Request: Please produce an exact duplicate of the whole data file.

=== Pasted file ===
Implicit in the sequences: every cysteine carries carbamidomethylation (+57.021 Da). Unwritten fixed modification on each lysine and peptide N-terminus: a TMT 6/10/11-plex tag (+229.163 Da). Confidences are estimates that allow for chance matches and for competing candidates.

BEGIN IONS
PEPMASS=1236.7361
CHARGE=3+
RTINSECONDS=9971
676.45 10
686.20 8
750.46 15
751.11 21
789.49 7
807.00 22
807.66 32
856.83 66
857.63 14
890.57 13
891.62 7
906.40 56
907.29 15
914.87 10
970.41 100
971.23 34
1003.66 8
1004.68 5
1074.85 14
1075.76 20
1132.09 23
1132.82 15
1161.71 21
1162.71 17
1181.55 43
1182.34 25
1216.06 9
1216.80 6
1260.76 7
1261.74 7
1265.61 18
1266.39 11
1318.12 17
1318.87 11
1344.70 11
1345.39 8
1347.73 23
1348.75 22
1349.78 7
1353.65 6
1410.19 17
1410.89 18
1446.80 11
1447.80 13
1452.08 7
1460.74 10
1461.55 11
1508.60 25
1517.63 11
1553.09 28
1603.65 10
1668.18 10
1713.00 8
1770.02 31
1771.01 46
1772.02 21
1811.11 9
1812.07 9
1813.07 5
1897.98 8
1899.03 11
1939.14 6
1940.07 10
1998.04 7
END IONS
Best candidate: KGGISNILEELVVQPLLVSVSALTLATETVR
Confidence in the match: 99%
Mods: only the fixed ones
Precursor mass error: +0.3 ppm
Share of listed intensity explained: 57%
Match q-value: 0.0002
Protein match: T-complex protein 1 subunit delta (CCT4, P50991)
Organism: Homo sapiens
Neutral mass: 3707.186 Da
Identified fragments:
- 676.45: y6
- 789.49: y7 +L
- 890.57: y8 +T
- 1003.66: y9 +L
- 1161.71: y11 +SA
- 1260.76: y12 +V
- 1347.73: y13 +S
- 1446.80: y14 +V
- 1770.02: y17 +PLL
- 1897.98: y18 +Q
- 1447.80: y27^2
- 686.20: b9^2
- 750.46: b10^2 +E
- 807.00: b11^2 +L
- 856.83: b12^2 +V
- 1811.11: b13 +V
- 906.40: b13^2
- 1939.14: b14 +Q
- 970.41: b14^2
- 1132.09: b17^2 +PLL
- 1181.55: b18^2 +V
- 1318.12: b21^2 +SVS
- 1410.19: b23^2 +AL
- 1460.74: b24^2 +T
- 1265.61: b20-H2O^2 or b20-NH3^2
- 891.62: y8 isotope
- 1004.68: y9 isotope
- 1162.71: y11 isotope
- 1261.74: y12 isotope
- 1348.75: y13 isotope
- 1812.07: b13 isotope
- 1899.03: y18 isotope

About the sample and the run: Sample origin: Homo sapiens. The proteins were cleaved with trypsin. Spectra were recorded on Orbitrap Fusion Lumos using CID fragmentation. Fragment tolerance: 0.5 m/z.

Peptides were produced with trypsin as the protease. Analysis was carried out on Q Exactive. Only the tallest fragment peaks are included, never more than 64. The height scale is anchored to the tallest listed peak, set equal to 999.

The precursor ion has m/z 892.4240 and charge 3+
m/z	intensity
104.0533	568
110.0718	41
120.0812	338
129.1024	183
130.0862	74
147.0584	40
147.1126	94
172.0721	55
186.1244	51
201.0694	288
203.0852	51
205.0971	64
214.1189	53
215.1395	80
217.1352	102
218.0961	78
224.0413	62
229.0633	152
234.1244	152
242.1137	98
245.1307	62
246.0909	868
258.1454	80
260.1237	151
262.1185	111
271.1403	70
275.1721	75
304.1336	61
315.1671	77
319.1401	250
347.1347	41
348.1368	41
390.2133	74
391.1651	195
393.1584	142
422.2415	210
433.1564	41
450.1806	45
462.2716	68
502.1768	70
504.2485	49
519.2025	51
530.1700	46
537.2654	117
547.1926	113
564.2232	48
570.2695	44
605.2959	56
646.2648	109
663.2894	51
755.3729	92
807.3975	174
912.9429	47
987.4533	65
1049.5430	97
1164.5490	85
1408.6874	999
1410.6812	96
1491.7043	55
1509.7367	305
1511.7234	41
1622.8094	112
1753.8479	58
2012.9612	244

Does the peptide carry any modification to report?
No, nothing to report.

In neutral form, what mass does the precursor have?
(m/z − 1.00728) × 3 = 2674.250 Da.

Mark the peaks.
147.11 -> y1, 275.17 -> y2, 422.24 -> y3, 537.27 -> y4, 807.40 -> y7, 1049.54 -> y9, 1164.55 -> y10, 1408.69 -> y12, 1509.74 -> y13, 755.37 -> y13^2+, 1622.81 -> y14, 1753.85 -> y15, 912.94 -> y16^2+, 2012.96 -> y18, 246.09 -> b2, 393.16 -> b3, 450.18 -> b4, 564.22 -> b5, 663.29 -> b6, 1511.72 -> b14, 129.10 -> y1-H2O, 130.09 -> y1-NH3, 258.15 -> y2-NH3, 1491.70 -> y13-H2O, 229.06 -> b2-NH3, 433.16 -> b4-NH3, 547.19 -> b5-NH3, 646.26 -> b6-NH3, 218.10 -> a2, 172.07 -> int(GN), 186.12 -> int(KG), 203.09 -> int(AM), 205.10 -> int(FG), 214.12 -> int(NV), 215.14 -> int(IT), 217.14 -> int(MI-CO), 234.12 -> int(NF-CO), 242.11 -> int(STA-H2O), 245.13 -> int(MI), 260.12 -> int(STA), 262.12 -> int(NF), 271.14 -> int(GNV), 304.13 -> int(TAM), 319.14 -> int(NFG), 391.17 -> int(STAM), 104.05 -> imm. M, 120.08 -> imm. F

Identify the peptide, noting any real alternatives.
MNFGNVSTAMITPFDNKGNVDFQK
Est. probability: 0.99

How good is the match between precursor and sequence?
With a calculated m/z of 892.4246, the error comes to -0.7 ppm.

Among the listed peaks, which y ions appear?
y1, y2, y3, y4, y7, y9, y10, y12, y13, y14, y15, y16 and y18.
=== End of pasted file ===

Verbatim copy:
Implicit in the sequences: every cysteine carries carbamidomethylation (+57.021 Da). Unwritten fixed modification on each lysine and peptide N-terminus: a TMT 6/10/11-plex tag (+229.163 Da). Confidences are estimates that allow for chance matches and for competing candidates.

BEGIN IONS
PEPMASS=1236.7361
CHARGE=3+
RTINSECONDS=9971
676.45 10
686.20 8
750.46 15
751.11 21
789.49 7
807.00 22
807.66 32
856.83 66
857.63 14
890.57 13
891.62 7
906.40 56
907.29 15
914.87 10
970.41 100
971.23 34
1003.66 8
1004.68 5
1074.85 14
1075.76 20
1132.09 23
1132.82 15
1161.71 21
1162.71 17
1181.55 43
1182.34 25
1216.06 9
1216.80 6
1260.76 7
1261.74 7
1265.61 18
1266.39 11
1318.12 17
1318.87 11
1344.70 11
1345.39 8
1347.73 23
1348.75 22
1349.78 7
1353.65 6
1410.19 17
1410.89 18
1446.80 11
1447.80 13
1452.08 7
1460.74 10
1461.55 11
1508.60 25
1517.63 11
1553.09 28
1603.65 10
1668.18 10
1713.00 8
1770.02 31
1771.01 46
1772.02 21
1811.11 9
1812.07 9
1813.07 5
1897.98 8
1899.03 11
1939.14 6
1940.07 10
1998.04 7
END IONS
Best candidate: KGGISNILEELVVQPLLVSVSALTLATETVR
Confidence in the match: 99%
Mods: only the fixed ones
Precursor mass error: +0.3 ppm
Share of listed intensity explained: 57%
Match q-value: 0.0002
Protein match: T-complex protein 1 subunit delta (CCT4, P50991)
Organism: Homo sapiens
Neutral mass: 3707.186 Da
Identified fragments:
- 676.45: y6
- 789.49: y7 +L
- 890.57: y8 +T
- 1003.66: y9 +L
- 1161.71: y11 +SA
- 1260.76: y12 +V
- 1347.73: y13 +S
- 1446.80: y14 +V
- 1770.02: y17 +PLL
- 1897.98: y18 +Q
- 1447.80: y27^2
- 686.20: b9^2
- 750.46: b10^2 +E
- 807.00: b11^2 +L
- 856.83: b12^2 +V
- 1811.11: b13 +V
- 906.40: b13^2
- 1939.14: b14 +Q
- 970.41: b14^2
- 1132.09: b17^2 +PLL
- 1181.55: b18^2 +V
- 1318.12: b21^2 +SVS
- 1410.19: b23^2 +AL
- 1460.74: b24^2 +T
- 1265.61: b20-H2O^2 or b20-NH3^2
- 891.62: y8 isotope
- 1004.68: y9 isotope
- 1162.71: y11 isotope
- 1261.74: y12 isotope
- 1348.75: y13 isotope
- 1812.07: b13 isotope
- 1899.03: y18 isotope

About the sample and the run: Sample origin: Homo sapiens. The proteins were cleaved with trypsin. Spectra were recorded on Orbitrap Fusion Lumos using CID fragmentation. Fragment tolerance: 0.5 m/z.

Peptides were produced with trypsin as the protease. Analysis was carried out on Q Exactive. Only the tallest fragment peaks are included, never more than 64. The height scale is anchored to the tallest listed peak, set equal to 999.

The precursor ion has m/z 892.4240 and charge 3+
m/z	intensity
104.0533	568
110.0718	41
120.0812	338
129.1024	183
130.0862	74
147.0584	40
147.1126	94
172.0721	55
186.1244	51
201.0694	288
203.0852	51
205.0971	64
214.1189	53
215.1395	80
217.1352	102
218.0961	78
224.0413	62
229.0633	152
234.1244	152
242.1137	98
245.1307	62
246.0909	868
258.1454	80
260.1237	151
262.1185	111
271.1403	70
275.1721	75
304.1336	61
315.1671	77
319.1401	250
347.1347	41
348.1368	41
390.2133	74
391.1651	195
393.1584	142
422.2415	210
433.1564	41
450.1806	45
462.2716	68
502.1768	70
504.2485	49
519.2025	51
530.1700	46
537.2654	117
547.1926	113
564.2232	48
570.2695	44
605.2959	56
646.2648	109
663.2894	51
755.3729	92
807.3975	174
912.9429	47
987.4533	65
1049.5430	97
1164.5490	85
1408.6874	999
1410.6812	96
1491.7043	55
1509.7367	305
1511.7234	41
1622.8094	112
1753.8479	58
2012.9612	244

Does the peptide carry any modification to report?
No, nothing to report.

In neutral form, what mass does the precursor have?
(m/z − 1.00728) × 3 = 2674.250 Da.

Mark the peaks.
147.11 -> y1, 275.17 -> y2, 422.24 -> y3, 537.27 -> y4, 807.40 -> y7, 1049.54 -> y9, 1164.55 -> y10, 1408.69 -> y12, 1509.74 -> y13, 755.37 -> y13^2+, 1622.81 -> y14, 1753.85 -> y15, 912.94 -> y16^2+, 2012.96 -> y18, 246.09 -> b2, 393.16 -> b3, 450.18 -> b4, 564.22 -> b5, 663.29 -> b6, 1511.72 -> b14, 129.10 -> y1-H2O, 130.09 -> y1-NH3, 258.15 -> y2-NH3, 1491.70 -> y13-H2O, 229.06 -> b2-NH3, 433.16 -> b4-NH3, 547.19 -> b5-NH3, 646.26 -> b6-NH3, 218.10 -> a2, 172.07 -> int(GN), 186.12 -> int(KG), 203.09 -> int(AM), 205.10 -> int(FG), 214.12 -> int(NV), 215.14 -> int(IT), 217.14 -> int(MI-CO), 234.12 -> int(NF-CO), 242.11 -> int(STA-H2O), 245.13 -> int(MI), 260.12 -> int(STA), 262.12 -> int(NF), 271.14 -> int(GNV), 304.13 -> int(TAM), 319.14 -> int(NFG), 391.17 -> int(STAM), 104.05 -> imm. M, 120.08 -> imm. F

Identify the peptide, noting any real alternatives.
MNFGNVSTAMITPFDNKGNVDFQK
Est. probability: 0.99

How good is the match between precursor and sequence?
With a calculated m/z of 892.4246, the error comes to -0.7 ppm.

Among the listed peaks, which y ions appear?
y1, y2, y3, y4, y7, y9, y10, y12, y13, y14, y15, y16 and y18.